The GEICAM Breast Cancer Research Group and the INVI Male Breast Cancer Association have promoted a campaign, which they will present on the occasion of Father’s Day, in which They demand visibility and that the tumor be investigated in men as well.
“We advocate for research to better understand the differences between tumor biology in women and men, as well as the efficacy of the treatments we currently receive, and to determine new lines of personalized treatment for this type of cancer “, affirms the president of INVI, Màrius Soler.
Thus, they defend that making this tumor more visible also affects the diagnosis. “As there is no social awareness about the existence of breast cancer in men, they do not know how to relate the symptoms to the possibility that it is ‘something’ malignant or to which specialist doctor to go. The current ignorance about this tumor leads to disorientation initial and, therefore, a delay in the diagnosis “, explains Màrius Soler.
Likewise, sensitizing the population about this type of cancer will also help to better cope with it from a psychological point of view. “By having little impact, not being known and being related to the woman, it has an emotional impact and produces confusion, which leads to silence and stigma”, he adds in this regard.
In this sense, GEICAM is working on the first Male Breast Cancer Registry, which will retrospectively analyze a thousand cases diagnosed in Spain between 2000 and 2019. “With the implementation of this project we are going to carry out a genetic and molecular characterization of the tumors that allows us to classify them and evaluate their prognostic capacity against the classic clinical-pathological characteristics and the tumor subtypes identified in women, which can be very useful for the diagnosis, treatment and follow-up of patients “, advanced Dr. Noelia Martínez Jáñez , one of the medical coordinators of this study, a medical oncologist at the Ramón y Cajal University Hospital, in Madrid, and a member of the Board of Directors of GEICAM.
In the same vein, Dr. Ander Urruticoechea, also the medical coordinator of the registry, a medical oncologist, a researcher at the Gipuzkoa Cancer Management Unit and a member of the Board of Directors of GEICAM, states that, as knowledge about male breast cancer, the need to address both its treatment and the generation of scientific evidence in a different way is more evident.
“Nevertheless, male breast cancer research is a challenge given the low incidence of the disease, which makes it very difficult to recruit enough patients to carry out a study. In order to make it possible, cooperative network research is essential in this type of cancer “, he emphasizes.
Màrius Soler sees this fundamental registry to know the real incidence of breast cancer in men in Spain: “The segmentation of patients according to the stage in which they are diagnosed, survival data and the increase in the literature for both healthcare professionals and for society in general, they will facilitate a better management of these patients and the development of protocols, as well as a practical guide for social education around this cancer. In summary, more information about the past, present and future of this tumor, to be able to act consequently towards an improvement of these people “.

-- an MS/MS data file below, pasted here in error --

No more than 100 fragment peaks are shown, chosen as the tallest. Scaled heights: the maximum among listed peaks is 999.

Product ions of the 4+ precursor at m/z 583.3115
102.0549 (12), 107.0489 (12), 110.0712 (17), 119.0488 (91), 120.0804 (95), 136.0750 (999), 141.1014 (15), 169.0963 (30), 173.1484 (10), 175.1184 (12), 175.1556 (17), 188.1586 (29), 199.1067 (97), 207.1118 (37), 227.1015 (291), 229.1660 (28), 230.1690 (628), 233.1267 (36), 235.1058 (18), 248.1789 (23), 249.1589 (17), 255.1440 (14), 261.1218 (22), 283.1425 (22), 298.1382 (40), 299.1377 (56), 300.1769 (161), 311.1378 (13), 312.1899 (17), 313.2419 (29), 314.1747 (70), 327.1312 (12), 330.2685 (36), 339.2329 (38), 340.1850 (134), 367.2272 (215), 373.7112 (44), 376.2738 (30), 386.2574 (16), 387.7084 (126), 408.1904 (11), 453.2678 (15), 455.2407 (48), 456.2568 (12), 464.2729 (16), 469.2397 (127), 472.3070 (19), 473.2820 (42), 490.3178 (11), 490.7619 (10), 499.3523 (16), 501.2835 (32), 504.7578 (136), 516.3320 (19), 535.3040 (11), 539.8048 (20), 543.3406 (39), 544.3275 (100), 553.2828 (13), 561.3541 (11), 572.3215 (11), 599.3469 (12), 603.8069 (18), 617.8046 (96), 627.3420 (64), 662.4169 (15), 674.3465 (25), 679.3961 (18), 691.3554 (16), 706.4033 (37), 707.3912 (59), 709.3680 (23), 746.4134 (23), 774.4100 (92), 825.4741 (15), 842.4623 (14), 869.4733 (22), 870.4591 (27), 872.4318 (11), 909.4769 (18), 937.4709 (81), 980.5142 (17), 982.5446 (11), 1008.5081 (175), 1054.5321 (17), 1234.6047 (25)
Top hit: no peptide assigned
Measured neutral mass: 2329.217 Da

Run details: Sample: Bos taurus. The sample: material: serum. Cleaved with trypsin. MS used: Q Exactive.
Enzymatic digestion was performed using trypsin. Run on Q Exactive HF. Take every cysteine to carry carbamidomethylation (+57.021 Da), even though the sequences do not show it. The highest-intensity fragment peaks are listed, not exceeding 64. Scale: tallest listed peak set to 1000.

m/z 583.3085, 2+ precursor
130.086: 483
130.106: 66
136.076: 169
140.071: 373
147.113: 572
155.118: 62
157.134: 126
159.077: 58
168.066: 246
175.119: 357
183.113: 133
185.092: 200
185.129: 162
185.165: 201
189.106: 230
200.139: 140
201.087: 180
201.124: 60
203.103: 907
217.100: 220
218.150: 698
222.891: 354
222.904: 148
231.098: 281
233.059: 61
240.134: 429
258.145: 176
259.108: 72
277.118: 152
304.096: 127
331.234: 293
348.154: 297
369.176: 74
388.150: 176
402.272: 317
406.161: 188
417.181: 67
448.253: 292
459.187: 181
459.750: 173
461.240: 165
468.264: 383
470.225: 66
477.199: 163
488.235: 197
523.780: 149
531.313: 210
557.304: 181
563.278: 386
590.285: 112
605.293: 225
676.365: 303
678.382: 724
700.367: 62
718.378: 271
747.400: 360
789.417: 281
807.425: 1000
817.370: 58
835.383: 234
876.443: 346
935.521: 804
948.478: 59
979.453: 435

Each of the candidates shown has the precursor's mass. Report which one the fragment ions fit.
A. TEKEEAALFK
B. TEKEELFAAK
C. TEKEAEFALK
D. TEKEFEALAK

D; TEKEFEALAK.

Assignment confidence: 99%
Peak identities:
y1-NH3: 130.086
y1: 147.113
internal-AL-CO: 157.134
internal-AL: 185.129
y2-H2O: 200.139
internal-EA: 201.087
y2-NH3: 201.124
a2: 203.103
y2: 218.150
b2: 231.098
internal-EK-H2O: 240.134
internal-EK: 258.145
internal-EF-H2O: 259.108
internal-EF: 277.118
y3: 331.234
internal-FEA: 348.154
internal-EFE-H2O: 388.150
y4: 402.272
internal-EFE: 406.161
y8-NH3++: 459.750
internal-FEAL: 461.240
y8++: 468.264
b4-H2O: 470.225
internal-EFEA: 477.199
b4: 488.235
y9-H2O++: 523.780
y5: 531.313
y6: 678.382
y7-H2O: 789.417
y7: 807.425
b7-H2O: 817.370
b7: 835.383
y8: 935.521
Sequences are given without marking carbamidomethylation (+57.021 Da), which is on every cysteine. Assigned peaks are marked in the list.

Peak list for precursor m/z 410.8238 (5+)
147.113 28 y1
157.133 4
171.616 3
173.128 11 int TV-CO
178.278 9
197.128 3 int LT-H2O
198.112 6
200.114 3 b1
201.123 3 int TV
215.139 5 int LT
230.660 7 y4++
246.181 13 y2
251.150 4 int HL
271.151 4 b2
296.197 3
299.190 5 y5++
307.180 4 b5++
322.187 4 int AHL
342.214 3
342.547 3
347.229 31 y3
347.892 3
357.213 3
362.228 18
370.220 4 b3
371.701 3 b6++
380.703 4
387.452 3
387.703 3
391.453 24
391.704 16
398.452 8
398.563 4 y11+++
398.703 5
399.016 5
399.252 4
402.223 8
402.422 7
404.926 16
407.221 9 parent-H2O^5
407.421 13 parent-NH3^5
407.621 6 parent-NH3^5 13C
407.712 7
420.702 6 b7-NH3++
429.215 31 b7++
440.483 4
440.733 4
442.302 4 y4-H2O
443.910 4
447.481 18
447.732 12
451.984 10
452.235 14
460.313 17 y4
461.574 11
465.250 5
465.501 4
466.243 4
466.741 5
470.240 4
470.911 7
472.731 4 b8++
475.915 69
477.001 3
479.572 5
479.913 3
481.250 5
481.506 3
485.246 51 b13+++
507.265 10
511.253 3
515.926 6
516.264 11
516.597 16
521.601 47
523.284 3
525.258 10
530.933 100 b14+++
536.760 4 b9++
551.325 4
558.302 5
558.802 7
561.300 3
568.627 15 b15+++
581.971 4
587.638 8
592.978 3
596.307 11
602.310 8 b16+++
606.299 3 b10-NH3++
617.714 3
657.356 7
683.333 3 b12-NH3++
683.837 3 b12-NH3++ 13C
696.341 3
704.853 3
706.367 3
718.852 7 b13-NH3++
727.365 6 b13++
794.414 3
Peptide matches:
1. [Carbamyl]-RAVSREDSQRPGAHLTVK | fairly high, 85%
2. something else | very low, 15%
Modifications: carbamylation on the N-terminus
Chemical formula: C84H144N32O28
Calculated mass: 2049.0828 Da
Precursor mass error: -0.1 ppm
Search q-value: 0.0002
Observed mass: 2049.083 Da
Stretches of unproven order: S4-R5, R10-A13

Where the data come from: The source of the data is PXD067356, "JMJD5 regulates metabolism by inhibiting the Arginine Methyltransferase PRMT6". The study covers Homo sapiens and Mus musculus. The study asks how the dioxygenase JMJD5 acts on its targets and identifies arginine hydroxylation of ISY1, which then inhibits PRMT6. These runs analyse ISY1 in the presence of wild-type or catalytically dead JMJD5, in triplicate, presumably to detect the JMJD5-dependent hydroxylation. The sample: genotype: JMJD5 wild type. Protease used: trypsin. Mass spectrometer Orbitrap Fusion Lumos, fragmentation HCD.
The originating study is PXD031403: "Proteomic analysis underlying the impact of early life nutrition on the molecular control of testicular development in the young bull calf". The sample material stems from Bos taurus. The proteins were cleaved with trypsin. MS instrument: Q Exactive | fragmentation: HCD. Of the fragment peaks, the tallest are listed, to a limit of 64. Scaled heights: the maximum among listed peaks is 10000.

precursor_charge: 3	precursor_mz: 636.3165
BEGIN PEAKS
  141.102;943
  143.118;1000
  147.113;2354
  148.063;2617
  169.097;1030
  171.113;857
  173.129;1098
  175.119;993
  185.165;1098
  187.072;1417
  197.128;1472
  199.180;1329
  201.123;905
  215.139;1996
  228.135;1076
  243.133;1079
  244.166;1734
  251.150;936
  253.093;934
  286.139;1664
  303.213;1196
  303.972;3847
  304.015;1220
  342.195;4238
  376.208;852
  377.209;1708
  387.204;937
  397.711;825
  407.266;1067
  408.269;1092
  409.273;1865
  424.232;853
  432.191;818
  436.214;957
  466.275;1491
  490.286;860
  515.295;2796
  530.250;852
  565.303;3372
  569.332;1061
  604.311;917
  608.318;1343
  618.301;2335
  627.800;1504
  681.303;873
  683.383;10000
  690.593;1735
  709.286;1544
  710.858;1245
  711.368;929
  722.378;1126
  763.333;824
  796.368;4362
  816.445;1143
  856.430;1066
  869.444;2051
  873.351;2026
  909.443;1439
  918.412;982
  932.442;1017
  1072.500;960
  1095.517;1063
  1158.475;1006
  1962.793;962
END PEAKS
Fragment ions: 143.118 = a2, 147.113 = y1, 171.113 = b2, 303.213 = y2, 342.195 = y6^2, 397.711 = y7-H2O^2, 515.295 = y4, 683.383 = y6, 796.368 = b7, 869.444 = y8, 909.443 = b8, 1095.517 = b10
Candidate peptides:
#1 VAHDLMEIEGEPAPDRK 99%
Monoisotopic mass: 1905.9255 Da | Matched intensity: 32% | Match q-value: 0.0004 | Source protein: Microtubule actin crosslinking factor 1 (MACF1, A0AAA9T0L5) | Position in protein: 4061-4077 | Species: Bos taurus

It affects one man in 10 women
Breast cancer affects one man in 10 women and represents about 1 percent of all diagnoses of this tumor, with an annual increase in incidence of 1.1 percent, according to recent epidemiological studies.
The low incidence of this type of cancer in men causes little interest when developing specific studies, which is why the same therapies are currently used as in women. A boost in research will allow the identification of more effective treatments, with fewer toxicities and more individualized, which will help increase survival and improve the quality of life of patients.
Studies indicate that men with mutations in the BRCA2 gene (between 10 and 15% of those affected) have an increased risk of developing breast cancer, therefore, it may be advisable to carry out a genetic test. Alterations in other genes – such as CHEK2, CYP17 and MLH1 – are also related to the development of this tumor in the male, as well as family history. The chances of suffering from it also increase with age. Based on available data, the median age at diagnosis is slightly higher than for women, around 60 years.
Another risk factor is certain conditions that alter the balance of estrogens / androgens in the body, such as liver diseases such as cirrhosis of the liver, obesity or Klinefelter syndrome, as well as treatment with certain medications such as those used in hormone therapy for prostate cancer.
The most common subtypes of breast cancer in men are, as in women, luminal, although in men its incidence is even higher. In fact, very few cases of HER2 positive (5%) and triple negative (1%) are diagnosed, a question that demonstrates the need to investigate this cancer to develop target treatments for this specific population.
Eddie is an Australian news reporter with over 9 years in the industry and has published on Forbes and tech crunch.